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COVID-19 cost crunch coming for Maritime municipalities
HALIFAX -- Municipalities across the Maritimes are doing what they can to enforce health recommendations and keep their residents safe.
But at a certain point, municipal staff need to worry about the bottom line, and some Maritime municipalities are beginning to plan to how to survive the financial hit of COVID-19.
Halifax regional councillors are hard at work.
Halifax Regional Council held its first virtual meeting on Thursday evening and finances was the hot topic.
"We're going to have look at using our reserves," said Halifax Regional Coun. Waye Mason."Whether or not we're going to run our deficit, how much money are we willing to borrow, and where can we cut some services so we can continue to offer other services."
More than 80 per cent of the city's revenue comes from property tax, which is due on April 30.
In the next council meeting, they will be discussing extending that due date to June.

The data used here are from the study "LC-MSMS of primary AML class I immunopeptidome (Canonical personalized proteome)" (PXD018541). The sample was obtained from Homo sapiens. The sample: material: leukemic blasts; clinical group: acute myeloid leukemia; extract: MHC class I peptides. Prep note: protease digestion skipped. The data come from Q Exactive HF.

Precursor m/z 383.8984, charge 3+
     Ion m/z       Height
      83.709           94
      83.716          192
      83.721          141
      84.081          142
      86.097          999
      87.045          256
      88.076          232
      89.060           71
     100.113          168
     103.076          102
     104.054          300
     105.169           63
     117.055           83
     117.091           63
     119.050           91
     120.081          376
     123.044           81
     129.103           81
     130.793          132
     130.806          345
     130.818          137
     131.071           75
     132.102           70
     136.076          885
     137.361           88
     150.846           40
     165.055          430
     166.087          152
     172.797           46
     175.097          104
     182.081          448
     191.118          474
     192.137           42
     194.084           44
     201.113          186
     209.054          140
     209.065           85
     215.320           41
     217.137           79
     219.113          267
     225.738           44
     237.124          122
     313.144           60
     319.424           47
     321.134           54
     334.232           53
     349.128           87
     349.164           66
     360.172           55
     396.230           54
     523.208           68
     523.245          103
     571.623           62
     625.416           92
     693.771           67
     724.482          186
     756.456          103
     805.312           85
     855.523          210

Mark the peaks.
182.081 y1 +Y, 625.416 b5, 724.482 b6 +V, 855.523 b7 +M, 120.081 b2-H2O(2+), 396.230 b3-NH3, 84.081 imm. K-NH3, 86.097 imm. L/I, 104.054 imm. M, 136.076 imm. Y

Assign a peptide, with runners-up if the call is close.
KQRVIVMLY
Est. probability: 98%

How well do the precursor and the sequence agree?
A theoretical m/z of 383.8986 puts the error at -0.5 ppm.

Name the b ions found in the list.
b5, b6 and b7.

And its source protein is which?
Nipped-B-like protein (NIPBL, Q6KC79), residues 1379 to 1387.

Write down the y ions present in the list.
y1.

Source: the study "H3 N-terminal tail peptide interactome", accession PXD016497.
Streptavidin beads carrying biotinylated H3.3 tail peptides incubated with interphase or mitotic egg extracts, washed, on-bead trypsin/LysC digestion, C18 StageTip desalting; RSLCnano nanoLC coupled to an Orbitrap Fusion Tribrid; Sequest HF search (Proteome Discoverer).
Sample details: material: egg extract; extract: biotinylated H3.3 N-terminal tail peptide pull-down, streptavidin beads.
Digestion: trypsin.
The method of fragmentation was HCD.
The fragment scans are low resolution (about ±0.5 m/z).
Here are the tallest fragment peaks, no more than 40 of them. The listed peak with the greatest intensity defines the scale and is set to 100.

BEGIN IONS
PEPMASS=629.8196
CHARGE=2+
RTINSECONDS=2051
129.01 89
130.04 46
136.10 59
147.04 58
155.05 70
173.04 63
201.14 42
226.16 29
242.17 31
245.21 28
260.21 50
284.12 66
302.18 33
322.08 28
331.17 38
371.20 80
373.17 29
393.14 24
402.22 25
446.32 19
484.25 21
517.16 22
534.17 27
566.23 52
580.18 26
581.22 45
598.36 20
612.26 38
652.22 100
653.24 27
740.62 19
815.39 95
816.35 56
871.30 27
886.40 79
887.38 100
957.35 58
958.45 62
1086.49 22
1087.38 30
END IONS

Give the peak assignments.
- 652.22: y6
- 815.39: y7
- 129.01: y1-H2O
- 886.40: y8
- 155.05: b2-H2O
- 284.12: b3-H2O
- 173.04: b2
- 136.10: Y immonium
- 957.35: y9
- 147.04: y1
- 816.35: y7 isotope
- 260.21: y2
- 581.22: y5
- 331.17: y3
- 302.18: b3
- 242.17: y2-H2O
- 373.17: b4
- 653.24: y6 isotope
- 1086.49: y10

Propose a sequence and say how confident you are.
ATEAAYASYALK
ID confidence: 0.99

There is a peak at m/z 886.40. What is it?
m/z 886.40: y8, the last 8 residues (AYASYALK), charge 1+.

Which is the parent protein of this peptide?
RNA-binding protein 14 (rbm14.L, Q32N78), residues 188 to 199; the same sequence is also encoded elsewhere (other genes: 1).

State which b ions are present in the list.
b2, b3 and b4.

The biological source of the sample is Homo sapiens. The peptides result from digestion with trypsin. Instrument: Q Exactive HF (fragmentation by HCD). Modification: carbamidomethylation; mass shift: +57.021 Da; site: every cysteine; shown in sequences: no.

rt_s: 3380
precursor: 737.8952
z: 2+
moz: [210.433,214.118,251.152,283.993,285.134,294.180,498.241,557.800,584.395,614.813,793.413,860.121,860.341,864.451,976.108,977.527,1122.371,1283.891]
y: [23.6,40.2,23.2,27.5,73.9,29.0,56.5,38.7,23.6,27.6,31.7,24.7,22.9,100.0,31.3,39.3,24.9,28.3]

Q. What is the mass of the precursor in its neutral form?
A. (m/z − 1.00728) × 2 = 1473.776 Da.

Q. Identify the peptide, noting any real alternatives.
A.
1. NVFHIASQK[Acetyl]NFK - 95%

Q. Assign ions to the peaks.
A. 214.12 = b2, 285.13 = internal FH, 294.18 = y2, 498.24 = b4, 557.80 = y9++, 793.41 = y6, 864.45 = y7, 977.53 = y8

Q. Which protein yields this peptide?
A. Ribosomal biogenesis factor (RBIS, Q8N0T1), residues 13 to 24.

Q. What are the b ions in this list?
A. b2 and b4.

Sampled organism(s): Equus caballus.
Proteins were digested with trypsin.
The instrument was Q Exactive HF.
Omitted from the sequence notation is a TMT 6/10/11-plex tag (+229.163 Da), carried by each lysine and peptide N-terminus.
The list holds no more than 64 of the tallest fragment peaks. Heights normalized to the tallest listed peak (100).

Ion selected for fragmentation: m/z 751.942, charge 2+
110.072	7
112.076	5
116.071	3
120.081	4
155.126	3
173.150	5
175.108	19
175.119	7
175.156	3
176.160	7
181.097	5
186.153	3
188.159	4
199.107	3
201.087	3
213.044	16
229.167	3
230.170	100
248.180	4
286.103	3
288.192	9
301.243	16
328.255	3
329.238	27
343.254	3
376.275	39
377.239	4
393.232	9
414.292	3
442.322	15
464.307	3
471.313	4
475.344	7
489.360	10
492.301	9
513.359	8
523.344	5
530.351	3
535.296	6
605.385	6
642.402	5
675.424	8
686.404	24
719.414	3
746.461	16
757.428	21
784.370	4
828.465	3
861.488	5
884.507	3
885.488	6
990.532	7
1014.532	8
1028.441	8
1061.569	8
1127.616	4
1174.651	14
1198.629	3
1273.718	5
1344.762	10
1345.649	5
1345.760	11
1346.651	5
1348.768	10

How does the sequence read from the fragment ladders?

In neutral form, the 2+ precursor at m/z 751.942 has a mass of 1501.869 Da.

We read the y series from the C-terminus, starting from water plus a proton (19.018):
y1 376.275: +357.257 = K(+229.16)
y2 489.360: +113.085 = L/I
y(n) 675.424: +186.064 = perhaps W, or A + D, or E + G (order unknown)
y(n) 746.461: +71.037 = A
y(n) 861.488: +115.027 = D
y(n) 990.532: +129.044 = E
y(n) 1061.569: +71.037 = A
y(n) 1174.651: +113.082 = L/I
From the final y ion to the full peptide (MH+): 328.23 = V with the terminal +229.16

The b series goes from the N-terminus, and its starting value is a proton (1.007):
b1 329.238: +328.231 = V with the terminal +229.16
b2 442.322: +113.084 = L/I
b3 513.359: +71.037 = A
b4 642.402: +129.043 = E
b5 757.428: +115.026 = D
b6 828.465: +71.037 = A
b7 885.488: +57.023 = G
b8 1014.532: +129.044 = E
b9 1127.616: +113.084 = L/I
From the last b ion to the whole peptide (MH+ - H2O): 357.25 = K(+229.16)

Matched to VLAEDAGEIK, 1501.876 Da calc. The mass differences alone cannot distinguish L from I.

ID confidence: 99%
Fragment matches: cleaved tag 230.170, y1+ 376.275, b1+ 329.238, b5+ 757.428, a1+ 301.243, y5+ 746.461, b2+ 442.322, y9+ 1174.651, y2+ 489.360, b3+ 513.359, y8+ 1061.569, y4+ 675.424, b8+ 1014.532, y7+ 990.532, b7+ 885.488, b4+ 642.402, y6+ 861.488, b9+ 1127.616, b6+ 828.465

Halifax's bottom line is also impacted by the loss of $3 million a month in transit fares and recreation fees from municipally owned facilities, making that property tax revenue even more crucial.
"The Halifax Regional Municipality goes through about $100 million a month for staffing and services, so certainly we're asking people if you can pay your property taxes on time, please do it," Halifax Regional Coun. Lisa Blackburn.
Property taxes in New Brunswick are collected by the provincial government, but officials still have questions.
"The province has had some very high-level questions asked of the premier around deferring property tax," said Saint John Mayor Don Darling. "Frankly from a municipality's perspective, our conversation with the province has been asking are we going to receive our property tax for 2020?"
Saint John's first virtual council meeting will be held Monday, and Darling says finances will be a major focus.
"As a municipal government, we have to balance our books," Darling says. "So, if this goes longer than another two or three months, the impacts will be massive, and it will be a lot of work as a staff and a council to dig our way out of the impacts of Covid-19."